Perhaps the reason for this is a fear of change, or ingrained professional attitudes that are resistant to a transfer of power. Or perhaps it’s a more extreme fear: that robots might, one day, replace doctors.
Among the speakers on the digital health panel at the War on Cancer event was Dusty Majumdar of IBM Watson Health, whose artificial intelligence sequencing technology has allowed doctors to sequence glioblastomas (a rare and aggressive form of brain tumour) in ten minutes, rather than seven days. Majumdar pointed out that fear of automation is misplaced, saying: ‘It is not a matter of machines replacing doctors: it is more that radiologists who use artificial intelligence will replace radiologists who do not use artificial intelligence.’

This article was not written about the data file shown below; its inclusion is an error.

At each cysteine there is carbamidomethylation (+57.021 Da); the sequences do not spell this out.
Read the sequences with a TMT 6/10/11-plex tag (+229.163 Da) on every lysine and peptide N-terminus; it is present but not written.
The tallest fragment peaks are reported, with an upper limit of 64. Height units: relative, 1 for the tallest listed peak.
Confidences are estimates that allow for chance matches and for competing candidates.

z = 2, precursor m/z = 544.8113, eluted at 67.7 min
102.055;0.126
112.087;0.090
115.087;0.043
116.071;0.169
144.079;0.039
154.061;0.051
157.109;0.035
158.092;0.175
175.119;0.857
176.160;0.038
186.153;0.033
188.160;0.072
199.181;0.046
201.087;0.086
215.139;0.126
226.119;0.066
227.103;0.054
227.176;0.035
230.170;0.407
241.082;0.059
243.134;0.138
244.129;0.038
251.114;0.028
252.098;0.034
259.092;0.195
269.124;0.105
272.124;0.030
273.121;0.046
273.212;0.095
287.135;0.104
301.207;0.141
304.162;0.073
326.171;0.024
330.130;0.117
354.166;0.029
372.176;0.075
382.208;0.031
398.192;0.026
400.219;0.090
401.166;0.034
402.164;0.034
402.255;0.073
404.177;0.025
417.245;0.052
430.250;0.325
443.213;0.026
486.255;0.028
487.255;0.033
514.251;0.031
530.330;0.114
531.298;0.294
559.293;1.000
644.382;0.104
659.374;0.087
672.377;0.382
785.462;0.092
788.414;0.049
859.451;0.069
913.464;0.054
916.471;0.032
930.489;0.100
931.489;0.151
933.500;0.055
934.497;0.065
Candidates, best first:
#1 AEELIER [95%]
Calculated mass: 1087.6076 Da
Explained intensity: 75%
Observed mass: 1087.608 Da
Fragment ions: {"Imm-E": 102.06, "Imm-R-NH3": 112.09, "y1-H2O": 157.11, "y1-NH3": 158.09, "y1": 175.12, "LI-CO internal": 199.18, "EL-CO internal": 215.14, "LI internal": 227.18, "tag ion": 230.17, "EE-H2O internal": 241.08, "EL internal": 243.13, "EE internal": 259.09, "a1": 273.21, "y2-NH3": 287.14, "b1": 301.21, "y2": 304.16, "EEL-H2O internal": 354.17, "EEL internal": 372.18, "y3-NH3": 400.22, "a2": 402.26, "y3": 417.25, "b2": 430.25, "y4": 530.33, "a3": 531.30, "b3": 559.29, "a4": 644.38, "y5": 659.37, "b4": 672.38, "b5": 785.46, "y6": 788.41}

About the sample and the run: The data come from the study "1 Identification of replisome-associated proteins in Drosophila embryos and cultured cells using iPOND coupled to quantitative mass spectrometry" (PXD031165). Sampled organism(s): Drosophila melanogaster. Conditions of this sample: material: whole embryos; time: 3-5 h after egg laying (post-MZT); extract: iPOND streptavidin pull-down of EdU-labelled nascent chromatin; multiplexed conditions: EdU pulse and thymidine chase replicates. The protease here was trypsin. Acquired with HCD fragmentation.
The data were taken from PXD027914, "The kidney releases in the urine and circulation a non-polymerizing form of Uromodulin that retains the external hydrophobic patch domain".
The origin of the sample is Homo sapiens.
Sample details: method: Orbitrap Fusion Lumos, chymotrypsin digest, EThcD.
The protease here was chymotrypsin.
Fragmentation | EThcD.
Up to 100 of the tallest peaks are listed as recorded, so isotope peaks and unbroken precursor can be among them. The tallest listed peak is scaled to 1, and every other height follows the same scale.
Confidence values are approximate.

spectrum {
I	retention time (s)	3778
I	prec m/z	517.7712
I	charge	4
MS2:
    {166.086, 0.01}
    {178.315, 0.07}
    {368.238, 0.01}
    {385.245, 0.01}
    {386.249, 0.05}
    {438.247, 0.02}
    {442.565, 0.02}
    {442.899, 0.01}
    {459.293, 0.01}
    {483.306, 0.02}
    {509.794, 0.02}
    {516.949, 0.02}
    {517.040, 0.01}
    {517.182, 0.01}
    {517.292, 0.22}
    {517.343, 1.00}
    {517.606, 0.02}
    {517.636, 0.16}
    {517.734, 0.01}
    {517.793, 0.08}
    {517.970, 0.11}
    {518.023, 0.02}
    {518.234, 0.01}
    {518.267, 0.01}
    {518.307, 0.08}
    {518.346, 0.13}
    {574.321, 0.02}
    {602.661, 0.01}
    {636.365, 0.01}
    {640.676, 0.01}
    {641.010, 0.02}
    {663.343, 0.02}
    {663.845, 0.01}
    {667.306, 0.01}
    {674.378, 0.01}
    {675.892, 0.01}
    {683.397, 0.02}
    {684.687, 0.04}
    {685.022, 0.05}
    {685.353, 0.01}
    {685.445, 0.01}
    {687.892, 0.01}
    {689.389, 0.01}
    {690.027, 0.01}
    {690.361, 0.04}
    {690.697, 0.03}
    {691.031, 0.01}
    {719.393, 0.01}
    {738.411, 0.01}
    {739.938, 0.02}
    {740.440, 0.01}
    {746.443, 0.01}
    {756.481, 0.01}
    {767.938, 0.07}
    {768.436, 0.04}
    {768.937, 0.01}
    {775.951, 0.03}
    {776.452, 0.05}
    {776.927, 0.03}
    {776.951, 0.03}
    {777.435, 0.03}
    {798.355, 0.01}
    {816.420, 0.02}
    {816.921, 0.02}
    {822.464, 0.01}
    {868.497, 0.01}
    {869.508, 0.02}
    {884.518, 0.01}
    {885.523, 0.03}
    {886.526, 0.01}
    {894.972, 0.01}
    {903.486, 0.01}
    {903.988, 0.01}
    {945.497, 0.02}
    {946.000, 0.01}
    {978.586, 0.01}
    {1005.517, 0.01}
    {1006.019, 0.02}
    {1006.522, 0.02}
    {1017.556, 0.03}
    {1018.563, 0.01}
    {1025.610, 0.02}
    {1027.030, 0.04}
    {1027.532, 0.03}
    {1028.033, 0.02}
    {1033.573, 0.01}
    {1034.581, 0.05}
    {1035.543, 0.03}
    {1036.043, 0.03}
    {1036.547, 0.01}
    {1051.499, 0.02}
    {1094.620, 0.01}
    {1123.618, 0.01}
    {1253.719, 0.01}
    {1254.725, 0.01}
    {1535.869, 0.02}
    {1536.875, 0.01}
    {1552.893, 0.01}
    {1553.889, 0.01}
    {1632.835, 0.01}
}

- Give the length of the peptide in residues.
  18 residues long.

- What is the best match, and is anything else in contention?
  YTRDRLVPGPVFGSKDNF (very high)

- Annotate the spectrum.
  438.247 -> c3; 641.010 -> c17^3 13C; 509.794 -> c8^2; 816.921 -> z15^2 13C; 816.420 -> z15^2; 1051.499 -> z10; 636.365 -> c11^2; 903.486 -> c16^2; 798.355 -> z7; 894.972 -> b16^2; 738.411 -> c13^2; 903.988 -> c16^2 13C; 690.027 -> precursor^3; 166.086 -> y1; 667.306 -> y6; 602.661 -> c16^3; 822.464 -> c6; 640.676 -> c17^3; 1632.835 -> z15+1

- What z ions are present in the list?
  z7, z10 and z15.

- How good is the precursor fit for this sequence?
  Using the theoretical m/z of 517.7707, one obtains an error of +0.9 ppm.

Meanwhile Neil Bacon, founder of patient feedback website iWantGreatCare, eloquently summarised his take on digital health: ‘These new technologies have side effects, like all drugs ever. But we must find them, and mitigate them. Do not let perfect be the enemy of good.’
Regardless of individual opinions, it is only a matter of time before technology will change the way we deliver, and engage with healthcare. For better or for worse – and my guess is the former.
The opinions expressed in this blog are those of the author and do not necessarily represent the views of The Health Policy Partnership.